Fabrizio Sferra is a favored drummer of fellow Italian Enrico Rava, having appeared on Rava’s Full of Life (2003) and last year’s Tribe. In evaluating Tribe, Sferra stood out to me, and I offered that “it’s not difficult to understand why he’s such a great fit in the band. Rava requires drummers who can play suspended rhythms and provide the shadings and colors that do as much to shape the sound as his tonal partners.” A little later on, I also wrote that Sferra is strongly reminiscent of Jon Christensen, one of the finest European jazz drummers of all time.
And upon taking in Sferra’s lastest album, Untitled #28, those same thoughts about his style of drumming return.
As Sferra is a European musician well into the mix of European jazz, it would be easy to label Untitled #28 as a “Euro-jazz” record, and perhaps the label is rightfully applied. But that’s also too generalized. “ECM-like” is closer to the spirit of these recordings, though even then, that can mean a lot of things, too. Sferra’s jazz is wider, airier, more open to explore the back alleys of jazz but reverent of its main streets.
Like his erstwhile leader Rava, Sferra apparently believes that surrounding himself with younger, forward-minded players is a way to keep his music modernistic and unspoiled, and Untitled #28 certainly comes across that way. Dan Kinzleman mans the tenor sax, clarient and bass clarient, while Giovanni Guidi handles piano and Joe Rehmer plays the double bass.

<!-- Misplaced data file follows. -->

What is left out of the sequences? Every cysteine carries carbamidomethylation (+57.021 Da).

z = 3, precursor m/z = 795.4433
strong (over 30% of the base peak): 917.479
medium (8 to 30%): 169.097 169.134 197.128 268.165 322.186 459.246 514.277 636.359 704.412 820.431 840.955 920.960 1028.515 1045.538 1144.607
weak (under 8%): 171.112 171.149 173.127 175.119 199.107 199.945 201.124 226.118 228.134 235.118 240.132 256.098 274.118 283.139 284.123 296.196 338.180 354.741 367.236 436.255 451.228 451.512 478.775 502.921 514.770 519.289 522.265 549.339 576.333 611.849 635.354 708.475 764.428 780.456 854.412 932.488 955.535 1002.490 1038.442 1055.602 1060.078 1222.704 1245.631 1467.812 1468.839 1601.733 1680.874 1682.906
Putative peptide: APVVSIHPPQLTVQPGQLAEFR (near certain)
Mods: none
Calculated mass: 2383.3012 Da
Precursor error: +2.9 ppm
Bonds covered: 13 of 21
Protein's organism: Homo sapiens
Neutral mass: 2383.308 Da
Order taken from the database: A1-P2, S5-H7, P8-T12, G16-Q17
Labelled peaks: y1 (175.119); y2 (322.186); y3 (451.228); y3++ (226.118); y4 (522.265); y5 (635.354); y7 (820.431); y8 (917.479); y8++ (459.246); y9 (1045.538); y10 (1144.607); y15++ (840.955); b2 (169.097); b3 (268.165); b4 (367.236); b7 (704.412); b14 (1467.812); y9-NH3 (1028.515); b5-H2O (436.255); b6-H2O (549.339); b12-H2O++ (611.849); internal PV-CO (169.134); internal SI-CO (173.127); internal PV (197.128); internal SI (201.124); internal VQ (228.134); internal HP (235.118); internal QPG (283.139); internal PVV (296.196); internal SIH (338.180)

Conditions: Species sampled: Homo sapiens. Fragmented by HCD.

Sferra uses his role as a leader to craft a record where his drums share in shaping the tonality and mood of thr music, and not mere timekeeping. Heck, actual timekeeping doesn’t even appear until the fourth track, anyway. Songs are kept short to medium length, and the band favors solemn moods and spare, airy arrangements over urgent improvisation. Improvisation does happen, but the more contemplative group kind; these are very mature young players who are eager to enhance the music more than they are interested in showing off chops.
The tracks “IX Elegia,” “The Accomplices,” “The Snow Child” and “The Arrangement” are probably group improvs, anyway. On the second such performance, Kinzleman can be heard spending notes like it’s a precious commodity, and “The Snow Child” features economy of sounds from everyone, with long played and whispered notes rendered over a barely-heard piano. “The Arrangement” begins with a lonely sonic landscape, too, but the restlessness bubbling underneath erupts into Guidi’s Cecil Taylor pianisms by the end of the song.
The deceptively simple, sing-song folk melodies of “Skaal,” “Eye Of The Needle” and “Simply Back” gave rise to the ECM reference I made earlier, because they are so reminiscent Keith Jarrett’s European Quartet, the first two being airy and free-flowing, while the latter sporting that Jarrett funky strut. Rehmer, much like Arild Andersen before him, plays a crucial part in defining the harmonic definition of these songs, as does the deft shadings of Sferra.
Sferra’s quartet doesn’t settle into any familiar patter for too long, often creating their own ideas from scratch. “Quai Des Orfevres” is instigated by Rehmer’s foreboding sequence of notes that settles into an elliptical pattern, as Kinzelman lurks around at a hushed growl. “Sunbathing In Central Park” has indeed a sunny, light Latin rhythm, but a lilting sax and strongly delineated bass lines takes up the space of the absent piano. Kinzleman picks up the clarinet for a lullaby-like “All Of Us” but takes a backseat to Rehmer until the reprise that immediately follows, switching to saxophone as the song segues into a different melody based on same key.
With all the variation in approaches throughout Untitled #28, one thing that’s consistent is Fabrizio Sferra’s obvious confidence in his band to play loose and creatively. It’s a trust that’s paid off in an album that surprises and sets provocative moods. Untitled #28 went on sale February 14 by Via Veneto Jazz (Millesuoni) and Jando Music.